As for the reserve tackles, Damane Duckett was far more active than Kenderick Allen. Allen got knocked to the ground a couple of times that I spotted. I did not think he played a good game. Duckett pursued pretty well and got in a couple of tackles because of this. Duckett also penetrated on one running play, disrupting the play, and stood his ground on another at the point-of-attack. Fred Robbins got some heat on the quarterback and remains the Giants’ most consistent pass rusher at defensive tackle.

Reserve DE Justin Tuck made a big impact. Not only did his back-to-back sacks in the 4th quarter take the Jets out of game-winning field goal position, but he applied quite a bit of legitimate pass pressure earlier in the contest. Once again, the Giants employed Tuck at DT on one passing situation, then stunted him back out to the outside (this was his second sack). His first sack came on an inside move against the out-matched left tackle. Tuck also was not a liability against the run.

DE Adrian Awasom continues to draw praise from Coughlin. He had one good pass rush on play-action boot that did not fool him.

Linebackers: MLB Antonio Pierce played a very strong game. He does a good job of reading draw plays and stopping them in their tracks. Pierce recovered the fumble that Strahan stripped. Pierce pursued the football well, played off blocks, and made sure tackles. Pierce came close to tackling Martin in the end zone for a safety on an outside run that he read and attacked exceptionally well. Two plays later, he forced a fumble near the end of the first half inside the Jets’ 10-yard line, but the Jets recovered. He did give up a 6-yard completion to the tight end.

WLB Carlos Emmons had a decent game. He did get blocked out of the play on the first Jets’ carry of the game. I also find it odd that for the second game in a row the Giants had Emmons attempt to cover the slot receiver. I’m not thrilled about that. However, there was one attempted pass to WR Lavernues Coles on a short crossing pattern that Emmons broke up by hitting Coles just as the ball arrived.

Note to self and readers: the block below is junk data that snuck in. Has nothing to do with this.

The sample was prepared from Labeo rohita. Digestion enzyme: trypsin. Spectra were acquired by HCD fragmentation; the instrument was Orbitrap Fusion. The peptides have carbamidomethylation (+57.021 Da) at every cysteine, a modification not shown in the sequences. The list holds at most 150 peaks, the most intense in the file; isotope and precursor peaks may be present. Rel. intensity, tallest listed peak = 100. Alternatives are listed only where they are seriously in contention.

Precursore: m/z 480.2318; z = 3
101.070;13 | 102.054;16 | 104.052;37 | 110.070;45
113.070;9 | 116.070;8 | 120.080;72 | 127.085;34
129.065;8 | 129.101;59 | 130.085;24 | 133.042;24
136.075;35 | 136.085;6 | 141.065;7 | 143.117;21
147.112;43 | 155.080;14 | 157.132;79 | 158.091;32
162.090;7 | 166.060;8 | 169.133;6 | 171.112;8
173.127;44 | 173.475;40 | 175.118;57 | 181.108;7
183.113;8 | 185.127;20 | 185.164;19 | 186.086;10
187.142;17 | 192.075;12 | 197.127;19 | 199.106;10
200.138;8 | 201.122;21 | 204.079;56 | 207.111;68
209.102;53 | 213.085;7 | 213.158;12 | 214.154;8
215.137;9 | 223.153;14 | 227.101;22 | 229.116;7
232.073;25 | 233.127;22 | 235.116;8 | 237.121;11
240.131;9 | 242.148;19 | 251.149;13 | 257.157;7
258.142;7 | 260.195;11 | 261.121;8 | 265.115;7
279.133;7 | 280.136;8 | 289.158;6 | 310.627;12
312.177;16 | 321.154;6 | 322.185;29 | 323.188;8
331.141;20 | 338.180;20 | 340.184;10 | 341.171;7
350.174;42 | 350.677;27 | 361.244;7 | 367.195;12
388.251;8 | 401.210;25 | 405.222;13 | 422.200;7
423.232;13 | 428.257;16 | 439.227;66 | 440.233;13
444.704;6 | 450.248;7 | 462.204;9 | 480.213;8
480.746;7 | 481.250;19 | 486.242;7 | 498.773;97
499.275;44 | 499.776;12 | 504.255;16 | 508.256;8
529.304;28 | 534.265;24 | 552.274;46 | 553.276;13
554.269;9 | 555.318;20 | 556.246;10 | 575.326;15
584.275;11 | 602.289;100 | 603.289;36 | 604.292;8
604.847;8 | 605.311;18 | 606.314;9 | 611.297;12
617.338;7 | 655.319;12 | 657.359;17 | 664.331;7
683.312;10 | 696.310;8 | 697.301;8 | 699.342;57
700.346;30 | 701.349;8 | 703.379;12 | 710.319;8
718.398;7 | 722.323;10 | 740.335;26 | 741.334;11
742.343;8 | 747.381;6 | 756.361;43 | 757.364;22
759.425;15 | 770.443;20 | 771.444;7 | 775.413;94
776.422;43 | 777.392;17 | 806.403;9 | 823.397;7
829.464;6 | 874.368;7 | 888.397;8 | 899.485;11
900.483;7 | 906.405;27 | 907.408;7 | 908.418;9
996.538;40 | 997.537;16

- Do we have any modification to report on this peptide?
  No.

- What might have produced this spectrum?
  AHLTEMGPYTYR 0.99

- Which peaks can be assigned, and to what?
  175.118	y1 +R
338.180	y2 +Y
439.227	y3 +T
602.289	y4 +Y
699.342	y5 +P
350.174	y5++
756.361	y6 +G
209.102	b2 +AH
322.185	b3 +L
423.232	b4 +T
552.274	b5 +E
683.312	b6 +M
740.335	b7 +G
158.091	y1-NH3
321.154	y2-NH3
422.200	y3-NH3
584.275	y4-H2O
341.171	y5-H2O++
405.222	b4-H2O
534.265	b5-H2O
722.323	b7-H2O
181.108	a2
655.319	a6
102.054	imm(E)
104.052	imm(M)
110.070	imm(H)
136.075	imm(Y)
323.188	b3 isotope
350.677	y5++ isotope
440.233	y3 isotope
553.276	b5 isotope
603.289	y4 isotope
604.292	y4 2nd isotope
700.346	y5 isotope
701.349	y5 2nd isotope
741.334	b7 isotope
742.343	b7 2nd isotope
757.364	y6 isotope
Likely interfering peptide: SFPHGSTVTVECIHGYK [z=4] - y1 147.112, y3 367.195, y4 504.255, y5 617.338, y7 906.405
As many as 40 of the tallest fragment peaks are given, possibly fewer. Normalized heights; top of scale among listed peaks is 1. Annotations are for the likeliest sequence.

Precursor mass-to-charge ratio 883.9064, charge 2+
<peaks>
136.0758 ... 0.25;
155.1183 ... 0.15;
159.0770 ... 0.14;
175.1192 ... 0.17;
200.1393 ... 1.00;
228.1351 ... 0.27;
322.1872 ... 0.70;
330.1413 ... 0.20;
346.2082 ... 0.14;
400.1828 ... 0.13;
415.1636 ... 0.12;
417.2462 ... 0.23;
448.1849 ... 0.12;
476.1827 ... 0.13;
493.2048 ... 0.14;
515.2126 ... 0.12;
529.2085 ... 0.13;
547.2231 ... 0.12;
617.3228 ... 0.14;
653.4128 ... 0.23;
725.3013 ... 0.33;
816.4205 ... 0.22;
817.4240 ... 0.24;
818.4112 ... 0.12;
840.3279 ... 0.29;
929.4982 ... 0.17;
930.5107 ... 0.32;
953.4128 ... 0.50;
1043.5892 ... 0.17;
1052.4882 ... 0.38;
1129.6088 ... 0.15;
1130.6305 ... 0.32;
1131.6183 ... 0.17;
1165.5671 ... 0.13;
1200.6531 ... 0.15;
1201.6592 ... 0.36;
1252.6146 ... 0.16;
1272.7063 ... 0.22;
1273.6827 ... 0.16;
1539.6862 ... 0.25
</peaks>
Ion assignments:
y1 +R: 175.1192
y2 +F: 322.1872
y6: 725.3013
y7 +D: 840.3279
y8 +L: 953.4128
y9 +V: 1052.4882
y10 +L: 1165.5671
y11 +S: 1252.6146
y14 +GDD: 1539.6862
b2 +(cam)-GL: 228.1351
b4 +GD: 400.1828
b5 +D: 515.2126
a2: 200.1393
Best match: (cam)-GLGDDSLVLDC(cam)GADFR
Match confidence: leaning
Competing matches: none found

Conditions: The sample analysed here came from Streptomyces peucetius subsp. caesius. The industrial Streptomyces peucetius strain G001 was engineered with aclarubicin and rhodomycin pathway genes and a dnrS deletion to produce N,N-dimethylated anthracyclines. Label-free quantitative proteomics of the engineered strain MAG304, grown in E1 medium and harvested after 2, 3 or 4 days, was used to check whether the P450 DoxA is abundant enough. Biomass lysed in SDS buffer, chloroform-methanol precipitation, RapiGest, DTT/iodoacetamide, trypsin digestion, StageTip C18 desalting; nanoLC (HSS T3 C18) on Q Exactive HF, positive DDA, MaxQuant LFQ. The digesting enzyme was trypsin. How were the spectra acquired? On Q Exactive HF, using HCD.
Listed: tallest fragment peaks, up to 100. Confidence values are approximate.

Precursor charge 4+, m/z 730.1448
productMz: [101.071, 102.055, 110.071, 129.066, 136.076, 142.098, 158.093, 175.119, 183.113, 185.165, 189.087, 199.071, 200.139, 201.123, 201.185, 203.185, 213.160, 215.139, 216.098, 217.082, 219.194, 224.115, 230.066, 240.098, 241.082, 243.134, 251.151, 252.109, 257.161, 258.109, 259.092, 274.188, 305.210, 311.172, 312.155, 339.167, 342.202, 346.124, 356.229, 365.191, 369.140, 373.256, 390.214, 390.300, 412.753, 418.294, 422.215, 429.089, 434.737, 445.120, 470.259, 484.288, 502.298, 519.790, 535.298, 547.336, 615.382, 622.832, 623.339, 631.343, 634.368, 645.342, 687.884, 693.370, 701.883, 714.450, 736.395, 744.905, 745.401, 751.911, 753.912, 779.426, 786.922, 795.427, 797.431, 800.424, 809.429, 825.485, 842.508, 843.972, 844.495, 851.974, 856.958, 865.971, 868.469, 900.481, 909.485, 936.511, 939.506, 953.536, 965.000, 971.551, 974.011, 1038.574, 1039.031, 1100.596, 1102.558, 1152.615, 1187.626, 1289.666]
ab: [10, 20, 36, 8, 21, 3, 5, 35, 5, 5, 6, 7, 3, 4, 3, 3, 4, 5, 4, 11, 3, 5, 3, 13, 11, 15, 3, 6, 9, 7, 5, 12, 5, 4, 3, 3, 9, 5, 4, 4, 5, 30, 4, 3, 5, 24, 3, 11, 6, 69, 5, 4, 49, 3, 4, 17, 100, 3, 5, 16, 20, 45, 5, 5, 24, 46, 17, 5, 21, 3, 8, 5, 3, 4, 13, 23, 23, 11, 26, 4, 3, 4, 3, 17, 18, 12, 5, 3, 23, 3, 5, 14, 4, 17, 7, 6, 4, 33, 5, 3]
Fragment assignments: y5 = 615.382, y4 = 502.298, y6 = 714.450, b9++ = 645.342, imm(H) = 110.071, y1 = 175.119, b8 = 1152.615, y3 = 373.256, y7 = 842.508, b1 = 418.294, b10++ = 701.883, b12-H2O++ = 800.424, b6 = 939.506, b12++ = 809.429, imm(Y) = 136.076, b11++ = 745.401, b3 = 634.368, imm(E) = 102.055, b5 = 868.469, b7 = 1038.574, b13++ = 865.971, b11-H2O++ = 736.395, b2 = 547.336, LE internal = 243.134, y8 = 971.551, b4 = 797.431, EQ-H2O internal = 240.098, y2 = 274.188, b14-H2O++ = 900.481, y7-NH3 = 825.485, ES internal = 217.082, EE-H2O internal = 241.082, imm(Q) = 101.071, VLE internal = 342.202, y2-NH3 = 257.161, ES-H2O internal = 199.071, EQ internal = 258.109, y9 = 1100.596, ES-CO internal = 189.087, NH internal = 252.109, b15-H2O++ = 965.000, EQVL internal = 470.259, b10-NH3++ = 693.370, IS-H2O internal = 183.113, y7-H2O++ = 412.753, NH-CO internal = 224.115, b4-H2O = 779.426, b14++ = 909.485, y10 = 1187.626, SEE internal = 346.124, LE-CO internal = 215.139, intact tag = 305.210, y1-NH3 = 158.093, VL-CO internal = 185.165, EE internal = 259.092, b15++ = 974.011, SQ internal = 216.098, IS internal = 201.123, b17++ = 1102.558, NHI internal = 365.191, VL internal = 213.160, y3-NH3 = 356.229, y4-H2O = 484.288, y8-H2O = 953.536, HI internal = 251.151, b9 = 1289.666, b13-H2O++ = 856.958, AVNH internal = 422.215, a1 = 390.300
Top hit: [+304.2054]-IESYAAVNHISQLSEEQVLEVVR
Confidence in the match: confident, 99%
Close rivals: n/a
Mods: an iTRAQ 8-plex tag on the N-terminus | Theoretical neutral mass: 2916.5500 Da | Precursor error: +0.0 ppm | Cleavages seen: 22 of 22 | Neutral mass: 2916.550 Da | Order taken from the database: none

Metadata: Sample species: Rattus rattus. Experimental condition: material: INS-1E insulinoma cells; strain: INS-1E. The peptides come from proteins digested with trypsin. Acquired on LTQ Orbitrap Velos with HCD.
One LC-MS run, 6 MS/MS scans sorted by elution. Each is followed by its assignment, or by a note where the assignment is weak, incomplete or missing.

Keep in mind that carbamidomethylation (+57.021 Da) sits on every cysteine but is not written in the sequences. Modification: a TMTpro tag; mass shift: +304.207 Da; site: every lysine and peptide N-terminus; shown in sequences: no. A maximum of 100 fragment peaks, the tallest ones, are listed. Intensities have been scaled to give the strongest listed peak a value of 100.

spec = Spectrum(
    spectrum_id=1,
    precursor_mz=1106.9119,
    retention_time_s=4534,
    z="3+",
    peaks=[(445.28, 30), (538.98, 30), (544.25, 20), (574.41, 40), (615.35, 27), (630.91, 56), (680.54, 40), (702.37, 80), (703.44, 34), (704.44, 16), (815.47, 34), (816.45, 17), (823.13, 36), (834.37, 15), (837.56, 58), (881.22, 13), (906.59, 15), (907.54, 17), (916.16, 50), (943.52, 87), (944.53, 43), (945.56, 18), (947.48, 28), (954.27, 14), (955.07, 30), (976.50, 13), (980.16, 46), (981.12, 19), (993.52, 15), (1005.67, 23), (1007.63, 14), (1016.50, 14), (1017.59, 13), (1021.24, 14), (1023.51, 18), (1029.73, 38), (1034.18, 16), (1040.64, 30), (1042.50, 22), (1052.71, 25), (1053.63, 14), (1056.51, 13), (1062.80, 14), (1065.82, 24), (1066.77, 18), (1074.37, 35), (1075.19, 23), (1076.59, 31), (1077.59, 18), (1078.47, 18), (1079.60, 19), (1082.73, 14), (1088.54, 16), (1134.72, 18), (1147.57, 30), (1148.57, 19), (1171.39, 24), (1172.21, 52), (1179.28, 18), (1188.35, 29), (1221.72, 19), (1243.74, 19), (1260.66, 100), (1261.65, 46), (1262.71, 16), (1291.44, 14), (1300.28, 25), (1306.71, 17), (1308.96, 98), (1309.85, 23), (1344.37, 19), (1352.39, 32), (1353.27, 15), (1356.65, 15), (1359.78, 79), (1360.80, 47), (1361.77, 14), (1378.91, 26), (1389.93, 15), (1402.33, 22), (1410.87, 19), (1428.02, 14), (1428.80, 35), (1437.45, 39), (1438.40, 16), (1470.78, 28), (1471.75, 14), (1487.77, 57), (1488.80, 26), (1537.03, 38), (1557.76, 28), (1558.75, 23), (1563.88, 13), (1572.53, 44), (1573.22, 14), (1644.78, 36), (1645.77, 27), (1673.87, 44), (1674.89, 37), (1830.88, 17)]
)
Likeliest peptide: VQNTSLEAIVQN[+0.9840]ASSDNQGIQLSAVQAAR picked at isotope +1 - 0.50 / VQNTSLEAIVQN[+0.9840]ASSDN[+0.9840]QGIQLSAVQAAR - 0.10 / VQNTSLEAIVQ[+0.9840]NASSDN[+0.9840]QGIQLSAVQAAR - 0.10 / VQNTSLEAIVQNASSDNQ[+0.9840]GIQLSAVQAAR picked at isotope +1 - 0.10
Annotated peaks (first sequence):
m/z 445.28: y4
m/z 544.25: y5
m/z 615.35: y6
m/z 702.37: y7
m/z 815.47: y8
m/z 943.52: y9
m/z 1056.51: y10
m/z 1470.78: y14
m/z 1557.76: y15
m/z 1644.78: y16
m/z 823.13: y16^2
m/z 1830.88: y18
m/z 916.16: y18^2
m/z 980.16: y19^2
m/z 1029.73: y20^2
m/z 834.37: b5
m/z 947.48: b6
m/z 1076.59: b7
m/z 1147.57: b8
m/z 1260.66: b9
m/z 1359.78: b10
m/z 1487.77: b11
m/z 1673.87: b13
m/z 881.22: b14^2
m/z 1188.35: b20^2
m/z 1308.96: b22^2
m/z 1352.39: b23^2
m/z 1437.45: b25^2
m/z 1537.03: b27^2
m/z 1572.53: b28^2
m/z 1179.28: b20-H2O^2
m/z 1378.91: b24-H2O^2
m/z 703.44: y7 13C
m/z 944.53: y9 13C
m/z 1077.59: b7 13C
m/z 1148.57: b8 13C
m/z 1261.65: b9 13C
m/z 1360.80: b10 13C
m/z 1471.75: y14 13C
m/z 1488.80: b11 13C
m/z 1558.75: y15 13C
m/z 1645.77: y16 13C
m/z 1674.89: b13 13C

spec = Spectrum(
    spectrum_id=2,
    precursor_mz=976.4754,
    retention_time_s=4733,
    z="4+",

Reggie Torbor was quiet, but that doesn’t mean he played poorly. I would have liked to have seen him make a play on the 9-yard screen pass however.

Nick Greisen continues to play well and looked good in coverage, breaking up three passes with good hits. Jim Maxwell had good coverage on the tight end on one play and dropped him for a 1-yard loss. But Maxwell also missed a tackle on a running play, though he later made a nice play against the run from the backside.

Defensive Backs: QB Chad Pennington was held to 36 yards passing and only completed 5 passes. So the coverage units certainly did a good job, even minus CB Will Peterson (knee).

Will Allen played well. He made a really good hit and sure tackle on a quick pass to Curtis Martin, holding the dangerous running back to a 1-yard gain. Allen’s corner blitz in the second quarter forced a poor pass by Pennington or a first-down completion would have resulted on 3rd-and-6. Allen’s big mistake of the game was his 19-yard pass interference penalty that put the ball on the 1-yard line. Coles had a step on Allen and he mistimed his swat at Coles’ arm.

Curtis Deloatch had a bit of a rough start, but then settled down and played well. Deloatch took a false step to the inside on the 18-yard gain by Curtis Martin and thereby gave up the edge. He was beat by WR Justin McCareins on a smash route (receiver broke the play back outside against man coverage) for a 12-yard gain on 3rd-and-12. Two plays later, he was too far off the receiver and an easy 8-yard completion resulted. Deloatch also got faked out of his jock on an attempted tackle by Coles on a quick pass to the outside. All of this happened on the first drive of the game. But after that Deloatch was solid. There were many plays that I spotted where Deloatch’s man was covered like a blanket.

Corey Webster continues to demonstrate a nose for the football and played well. He had perfect coverage on Coles in the end zone on the game’s first drive for the Jets and intercepted the ball for a touchback, saving sure points. There were a couple of negatives. Webster looked a little uncomfortable to me defending deep passes. There was one deep pass to McCareins where Webster did not turn around to play the football. The Giants were very fortunate that pass interference was not called as Webster did hit the receiver before the ball arrived. Webster also got beat for a 24-yard gain in zone coverage in the third quarter. But for the most part, Webster too had his man completely under wraps.

Frank Walker saw some playing time and forced what I thought was a fumble late in the game (the ball was ruled incomplete due to the hit).

Brent Alexander had another quiet game. He, like Deloatch, took a false step on the 18-yard gain by Martin on the Jets’ first drive. Shaun Williams made a couple of decent hits, but missed his chance to make a play on the football and pick off a pass when he decided to go for the hit instead.